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Re: Theos-World John Algeo on Modern Theosophy

Jul 17, 2007 03:47 PM
by Pablo Sender

Hi Proto!

I see you go on with your practice of loving-kindness... That's Ok, 
each person chooses the kind of elementals he wants surrounding him. 
Although if you are interested in practical occultism, you should 
read that book by HPB, regarding that inner attitude of 
criticism . . . 
But this is good because you, not being sensible to a bit of 
criticism, I may talk to you frankly (although respectfully). Then 
let's go back to our subject.
I think you may be a good example of what I told to Frank. You didn't 
notice (or didn't know) that the statement regarding the kumaras 
being entities before passing through the human stage belonged to 
GdeP, and therefore, you considered that the one who said that (me, 
to your eyes) must be a "pretty stupid" one. But then, since it is 
GdeP who tell this (see excerpt below), will you maintain your 
judgment? Or is your judgment based only on authorities and not in a 
comprehension of the teachings? If it is so, as it seems to me, then 
you are not against the so-called Neo-Theosophy but against certain 
people (who don't belong to your group), irrespective of their 
Anyway, that is not a sin; the problem is either not to be conscious 
of it or not to be sincere enough to acknowledge it.
Here is the excerpt:

". . . when a monad is at the very beginning of its evolutionary 
course in the cosmic manvantara, the technical name given to it is 
Kumara, which is a Sanskrit term meaning virgin. It is virginal in 
the new manvantara. It has therein incurred no sin; it is 
unadulterated, pure monadic essence. When such a Kumara at the end of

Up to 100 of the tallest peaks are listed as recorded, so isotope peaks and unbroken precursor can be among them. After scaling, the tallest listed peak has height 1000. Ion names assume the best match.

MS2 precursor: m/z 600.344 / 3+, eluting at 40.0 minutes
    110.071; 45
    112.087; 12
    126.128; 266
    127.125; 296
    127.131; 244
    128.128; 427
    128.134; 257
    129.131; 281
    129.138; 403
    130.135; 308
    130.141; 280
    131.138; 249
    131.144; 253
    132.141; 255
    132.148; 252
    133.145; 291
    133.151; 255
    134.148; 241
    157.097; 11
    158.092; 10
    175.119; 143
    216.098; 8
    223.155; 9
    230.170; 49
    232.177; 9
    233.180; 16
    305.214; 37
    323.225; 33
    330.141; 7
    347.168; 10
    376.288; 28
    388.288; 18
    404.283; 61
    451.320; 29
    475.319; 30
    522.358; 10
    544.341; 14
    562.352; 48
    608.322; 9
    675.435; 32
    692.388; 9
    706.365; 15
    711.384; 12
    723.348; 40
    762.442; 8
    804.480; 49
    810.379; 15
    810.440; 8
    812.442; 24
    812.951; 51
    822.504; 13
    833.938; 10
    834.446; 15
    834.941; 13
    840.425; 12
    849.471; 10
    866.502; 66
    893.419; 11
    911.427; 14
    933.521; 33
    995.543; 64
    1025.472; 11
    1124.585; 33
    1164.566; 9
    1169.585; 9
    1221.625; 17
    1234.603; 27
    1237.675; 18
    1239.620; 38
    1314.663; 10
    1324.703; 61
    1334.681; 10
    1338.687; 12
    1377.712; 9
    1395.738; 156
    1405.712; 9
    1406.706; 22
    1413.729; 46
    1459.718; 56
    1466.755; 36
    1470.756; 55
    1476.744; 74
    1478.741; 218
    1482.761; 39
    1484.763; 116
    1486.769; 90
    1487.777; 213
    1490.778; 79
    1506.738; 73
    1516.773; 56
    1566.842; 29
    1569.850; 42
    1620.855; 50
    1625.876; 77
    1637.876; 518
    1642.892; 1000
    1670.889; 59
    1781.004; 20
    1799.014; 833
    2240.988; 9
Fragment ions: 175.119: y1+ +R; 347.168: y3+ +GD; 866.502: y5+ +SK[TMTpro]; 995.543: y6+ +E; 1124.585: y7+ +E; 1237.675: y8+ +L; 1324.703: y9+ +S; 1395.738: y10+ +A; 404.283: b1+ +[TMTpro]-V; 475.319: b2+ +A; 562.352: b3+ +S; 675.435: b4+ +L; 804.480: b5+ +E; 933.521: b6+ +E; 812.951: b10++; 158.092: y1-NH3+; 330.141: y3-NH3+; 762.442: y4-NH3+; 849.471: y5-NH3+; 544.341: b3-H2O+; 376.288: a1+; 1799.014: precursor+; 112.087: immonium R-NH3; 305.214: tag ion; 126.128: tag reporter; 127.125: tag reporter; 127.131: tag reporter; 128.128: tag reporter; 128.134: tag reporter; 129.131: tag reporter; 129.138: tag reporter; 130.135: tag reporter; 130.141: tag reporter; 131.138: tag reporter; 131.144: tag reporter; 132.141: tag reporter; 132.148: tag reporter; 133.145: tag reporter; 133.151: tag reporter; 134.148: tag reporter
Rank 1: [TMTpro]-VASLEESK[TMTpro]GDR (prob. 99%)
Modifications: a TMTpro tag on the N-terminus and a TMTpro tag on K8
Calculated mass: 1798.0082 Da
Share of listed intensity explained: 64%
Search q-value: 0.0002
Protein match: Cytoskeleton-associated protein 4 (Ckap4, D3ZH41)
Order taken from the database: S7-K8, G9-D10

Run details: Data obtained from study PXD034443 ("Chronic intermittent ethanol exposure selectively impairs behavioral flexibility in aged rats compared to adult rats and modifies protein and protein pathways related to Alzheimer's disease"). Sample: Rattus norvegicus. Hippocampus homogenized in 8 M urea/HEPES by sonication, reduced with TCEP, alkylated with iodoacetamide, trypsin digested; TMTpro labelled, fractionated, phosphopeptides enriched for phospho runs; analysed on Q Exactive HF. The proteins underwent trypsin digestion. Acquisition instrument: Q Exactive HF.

a cosmic manvantara, or two or three, according to its ability to 
evolve, has emanated forth from itself what is in it, has reached the 
bottom of the great sweep of evolving life and has risen on the 
ascending arc to the top of it, the same Kumara then is an 
Agnishwatta because it then has evolved fully forth from itself, 
mind, intellect, and has gained experience. Yet they are both monads, 
or rather it is the same thing: a monad beginning as a Kumara, or as 
I have often put it, an unself-conscious god-spark, ending as an 
Agnishwatta, "purified by fire," which is what Agnishwatta means, the 
fire of the spirit and of experience. 
A Sura is a Kumara -- a god. Because of their great purity, 
virginality in every sense of the word, Hindu mythology called them 
gods. Actually they are monads in so pure, as yet unevolved, a state, 
so undeveloped a state, that they are swept along, as it were, in the 
evolutionary Rivers of Life. When this Sura or Kumara has become an 
Agnishwatta, it is then an Asura . . . from an unself-conscious god-
spark, a Kumara -- the Sura, the monad, the same thing -- through 
suffering and experience in the lower realms of matter, in the 
different planes, has become an Agnishwatta. It has tasted of the 
fire and has become a self-conscious god, an Asura." 

Studies in Occult Philosophy, "Asuras and Suras", G. de Purucker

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